Mike O’Callaghan–Pat Tillman Memorial Bridge

The Mike O’Callaghan-Pat Tillman Memorial Bridge is an aech bridge that spans the Colorado River on US93 between Arizona and Nevada. Opened in 2010, it bypasses traffic from crossing the Hoover Dam – a route that use to take an hour or more of switchbacks down to the dam and then up the other side. It also keeps access to the dam restricted from possible attack. The proposed Interstate 11 (I-11) would include this bridge on it’s route.

The dam is jointly named for Mike O’Callaghan, Nevada’s Governor from 1971 to 1979 and Pat Tillman, a former NFL football player who gave up his multimillion dollar career to join the US Army.

Officials have known since the 1960s that the Hoover Dam route was dangerous and precarious and could never handle the expected traffic as Las Vegas was already starting to show signs of strong population growth. Finally in 2001, Federal Highway Administration selected a route which crossed high above and about 1500 feet down stream of the dam. Construction started in 2005 and was finished in 2010. It was slowed by a construction crane collapse that halted work for about 2 years. No injuries or fatalities occurred because of this accident. Although one worker was killed on one other accident.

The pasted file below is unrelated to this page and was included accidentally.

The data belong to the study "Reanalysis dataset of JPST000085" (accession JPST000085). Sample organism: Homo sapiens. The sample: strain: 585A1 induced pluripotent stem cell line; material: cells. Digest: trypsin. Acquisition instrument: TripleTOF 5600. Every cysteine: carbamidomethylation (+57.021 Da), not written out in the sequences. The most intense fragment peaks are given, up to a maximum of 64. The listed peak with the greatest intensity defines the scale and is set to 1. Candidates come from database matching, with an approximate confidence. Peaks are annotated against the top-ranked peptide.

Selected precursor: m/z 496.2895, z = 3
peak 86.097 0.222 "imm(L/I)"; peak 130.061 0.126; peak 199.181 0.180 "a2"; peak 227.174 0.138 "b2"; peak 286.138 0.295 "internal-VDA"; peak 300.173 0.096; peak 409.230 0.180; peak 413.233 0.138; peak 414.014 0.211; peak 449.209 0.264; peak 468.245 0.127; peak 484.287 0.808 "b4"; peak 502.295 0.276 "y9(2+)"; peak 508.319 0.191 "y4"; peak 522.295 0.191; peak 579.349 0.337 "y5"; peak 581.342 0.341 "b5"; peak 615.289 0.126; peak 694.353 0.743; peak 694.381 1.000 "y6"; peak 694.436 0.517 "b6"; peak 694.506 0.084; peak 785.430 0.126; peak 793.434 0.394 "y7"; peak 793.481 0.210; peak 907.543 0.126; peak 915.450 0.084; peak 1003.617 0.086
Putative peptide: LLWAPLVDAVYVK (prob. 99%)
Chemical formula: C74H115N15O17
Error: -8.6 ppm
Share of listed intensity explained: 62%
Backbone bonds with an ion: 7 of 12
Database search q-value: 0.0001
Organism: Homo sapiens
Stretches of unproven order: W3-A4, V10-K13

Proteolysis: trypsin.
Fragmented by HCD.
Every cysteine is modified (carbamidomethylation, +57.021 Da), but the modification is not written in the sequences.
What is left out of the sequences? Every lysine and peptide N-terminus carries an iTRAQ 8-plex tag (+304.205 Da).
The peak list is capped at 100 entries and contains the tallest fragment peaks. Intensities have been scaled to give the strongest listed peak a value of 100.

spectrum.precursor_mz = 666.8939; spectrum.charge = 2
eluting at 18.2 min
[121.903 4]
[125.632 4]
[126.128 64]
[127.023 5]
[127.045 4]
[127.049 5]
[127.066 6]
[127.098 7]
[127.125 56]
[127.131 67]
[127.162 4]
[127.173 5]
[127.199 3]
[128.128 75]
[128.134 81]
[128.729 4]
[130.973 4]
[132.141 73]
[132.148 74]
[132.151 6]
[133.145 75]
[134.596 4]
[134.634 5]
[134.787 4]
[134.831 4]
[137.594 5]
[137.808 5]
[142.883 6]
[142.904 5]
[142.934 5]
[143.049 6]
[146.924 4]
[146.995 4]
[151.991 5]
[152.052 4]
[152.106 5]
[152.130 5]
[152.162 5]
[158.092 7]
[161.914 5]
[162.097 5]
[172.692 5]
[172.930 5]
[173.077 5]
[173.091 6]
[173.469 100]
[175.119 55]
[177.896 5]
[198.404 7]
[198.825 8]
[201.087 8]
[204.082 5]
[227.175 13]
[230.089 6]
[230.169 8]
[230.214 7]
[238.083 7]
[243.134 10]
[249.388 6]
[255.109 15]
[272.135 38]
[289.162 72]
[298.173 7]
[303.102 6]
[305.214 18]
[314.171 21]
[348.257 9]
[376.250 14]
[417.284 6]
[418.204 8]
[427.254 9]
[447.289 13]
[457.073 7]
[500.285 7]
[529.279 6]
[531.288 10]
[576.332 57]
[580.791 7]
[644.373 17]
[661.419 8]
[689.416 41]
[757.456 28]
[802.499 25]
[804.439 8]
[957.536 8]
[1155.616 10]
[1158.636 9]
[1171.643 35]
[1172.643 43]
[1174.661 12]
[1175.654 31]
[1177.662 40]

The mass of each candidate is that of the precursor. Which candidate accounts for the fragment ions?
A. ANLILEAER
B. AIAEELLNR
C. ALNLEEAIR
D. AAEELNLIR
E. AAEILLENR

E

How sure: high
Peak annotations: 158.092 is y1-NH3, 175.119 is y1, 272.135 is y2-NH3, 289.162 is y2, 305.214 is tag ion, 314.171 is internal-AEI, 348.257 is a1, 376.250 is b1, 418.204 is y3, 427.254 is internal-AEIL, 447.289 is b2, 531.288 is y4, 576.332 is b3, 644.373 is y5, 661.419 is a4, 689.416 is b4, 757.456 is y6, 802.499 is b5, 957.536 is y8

There is a pedestrian walkway for people to view the dam from a high above advantage point. Because of the shape and other features – car traffic can not see the dam from the roadway – they would rather people focus on driving not looking over the side of the bridge. Although designed to prevent suicides, people have still managed to do so. Officials are always looking at ways to increase security and safety.

Some specifics on the bridge:
1) The 1st concrete-steel composite arch bridge built in the United States
2) Widest Concrete arch in the Western Hemisphere
3) Second highest bridge in the United States at 900 feet above the Colorado river
4) World’s highest concrete arch bridge